Occasionally, JJ meets up with his pals from the Occupy Oakland movement, but they’re hardly radical and more philosophical than violent.

 

I kept anticipating something would happen, but nothing does. The story just peters out.

 

Shelley writes well. Her dialogue is authentic, and her characters are well-drawn, the problem is they’re unsympathetic. Besides being boringly normal, they’re timid and whiney.

 

But what makes Set if Off so lacklustre a read is the fundamentals of storytelling are missing: Goal, Motivation and Conflict.

 

The goals of the three main characters are so vague as to be non-existent. Without goals there’s no conflict. How can there be conflict when everyone is more or less satisfied with their situation, or at least too unmotivated to do anything about it?

 

Add to that Shelley’s passive writing style – the author prefers to have the characters explain what happens than have them actively engage in the events.

 

These deficiencies represent lack of craft – beginner’s mistakes. They would have been easily identified by peer writing groups or instructors in writing courses. Reading books on how to write fiction can also be helpful though nothing takes the place of an honest, constructive critique by a writing professional.

 

To date, Shelley has published six books (all free except one at http://www.smashwords.com). Set if Off was one of her earlier works published in 2013.

I’ve certainly improved as a writer since I published my first novel, Saving Spirit Bear. I wondered if Shelley had? I decided to find out.

 

 

Already Gone is Shelley’s most recent work published in November 2017.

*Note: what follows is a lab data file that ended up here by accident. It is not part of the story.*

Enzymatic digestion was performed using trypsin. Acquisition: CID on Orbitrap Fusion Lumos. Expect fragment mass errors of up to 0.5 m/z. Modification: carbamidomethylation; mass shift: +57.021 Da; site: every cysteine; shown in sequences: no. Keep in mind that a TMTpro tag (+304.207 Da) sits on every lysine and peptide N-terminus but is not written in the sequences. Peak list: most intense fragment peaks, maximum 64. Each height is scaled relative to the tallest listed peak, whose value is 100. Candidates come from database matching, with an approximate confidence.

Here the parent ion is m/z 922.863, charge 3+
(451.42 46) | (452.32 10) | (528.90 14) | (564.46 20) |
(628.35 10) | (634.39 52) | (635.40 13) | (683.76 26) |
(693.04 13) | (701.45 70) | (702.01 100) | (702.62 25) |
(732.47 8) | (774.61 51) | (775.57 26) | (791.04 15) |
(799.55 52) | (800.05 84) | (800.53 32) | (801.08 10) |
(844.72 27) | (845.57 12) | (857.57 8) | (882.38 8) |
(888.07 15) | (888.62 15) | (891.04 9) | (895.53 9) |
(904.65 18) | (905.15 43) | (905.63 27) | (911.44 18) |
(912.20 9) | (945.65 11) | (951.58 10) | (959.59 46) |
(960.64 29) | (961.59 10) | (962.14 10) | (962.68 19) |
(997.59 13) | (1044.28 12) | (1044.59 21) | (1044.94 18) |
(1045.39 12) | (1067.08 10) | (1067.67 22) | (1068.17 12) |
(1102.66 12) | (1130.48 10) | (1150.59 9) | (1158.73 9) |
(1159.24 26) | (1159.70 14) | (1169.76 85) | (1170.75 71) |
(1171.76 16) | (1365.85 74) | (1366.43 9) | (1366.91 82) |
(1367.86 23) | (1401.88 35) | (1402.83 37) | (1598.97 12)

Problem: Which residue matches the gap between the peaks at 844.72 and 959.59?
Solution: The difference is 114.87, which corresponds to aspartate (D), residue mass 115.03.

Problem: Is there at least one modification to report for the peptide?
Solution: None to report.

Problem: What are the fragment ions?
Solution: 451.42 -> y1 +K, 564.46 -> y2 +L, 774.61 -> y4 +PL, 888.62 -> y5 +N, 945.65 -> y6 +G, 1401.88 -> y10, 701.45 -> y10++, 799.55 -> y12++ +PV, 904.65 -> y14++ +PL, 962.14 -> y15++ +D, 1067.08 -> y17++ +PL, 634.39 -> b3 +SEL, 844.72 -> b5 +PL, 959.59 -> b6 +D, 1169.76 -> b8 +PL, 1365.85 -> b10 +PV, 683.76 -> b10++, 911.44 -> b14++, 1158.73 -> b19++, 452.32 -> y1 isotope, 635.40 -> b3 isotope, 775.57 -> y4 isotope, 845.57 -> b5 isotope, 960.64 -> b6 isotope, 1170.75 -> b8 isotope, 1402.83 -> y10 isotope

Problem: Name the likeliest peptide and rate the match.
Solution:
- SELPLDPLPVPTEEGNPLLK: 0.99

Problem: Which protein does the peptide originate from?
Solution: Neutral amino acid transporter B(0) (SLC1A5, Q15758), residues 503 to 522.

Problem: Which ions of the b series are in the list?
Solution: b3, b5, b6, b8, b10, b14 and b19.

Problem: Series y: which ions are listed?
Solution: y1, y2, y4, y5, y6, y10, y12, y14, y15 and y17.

Glen and Rachel Voight, a married couple in their fifties, are on a brief vacation to New York City. After a day of sightseeing, Rachel has returned to the hotel to gather her energy while her husband continues to sightsee.

 

She’s waiting for him to return when she learns of a terrorist attack at a nearby nightclub. A man entered the club, sprayed the room with bullets, doused it with gasoline and then ignited it by blowing himself up.

 

When Glen doesn’t return to the hotel, Rachel’s anxiety mounts. When survivors identify her husband as being present at the time of the attack, and a surveillance camera backs it up, Rachel fears her worst nightmare is a reality. His jacket, found at the scene, confirms it. Because many of the bodies are burned beyond recognition her husband’s death is assumed, though never actually confirmed*.

 

Weeks after the attack, Nick, Glen’s brother, finds evidence Glen’s laptop has been used after it was assumed destroyed along with Glen in the fire. Was it stolen from the crime scene before the attack? When further anomalies are discovered including links to secret accounts, Rachel is left to wonder if Glen is dead or has just used the opportunity to disappear?

 

Author Myanne Shelley realistically portrays the emotions of someone thrust into these tragic circumstances while at the same time gradually sowing seeds of suspicion. But her unfolding of the plot takes too long, and in the end, nothing is resolved.

 

As in the previous novel I reviewed, Shelley does not include any dramatic action scenes; she seems to avoid them, preferring to spend the majority of time in her protagonist’s head replaying the events. Though this may be what traumatized individuals actually do, it doesn’t make for exciting reading.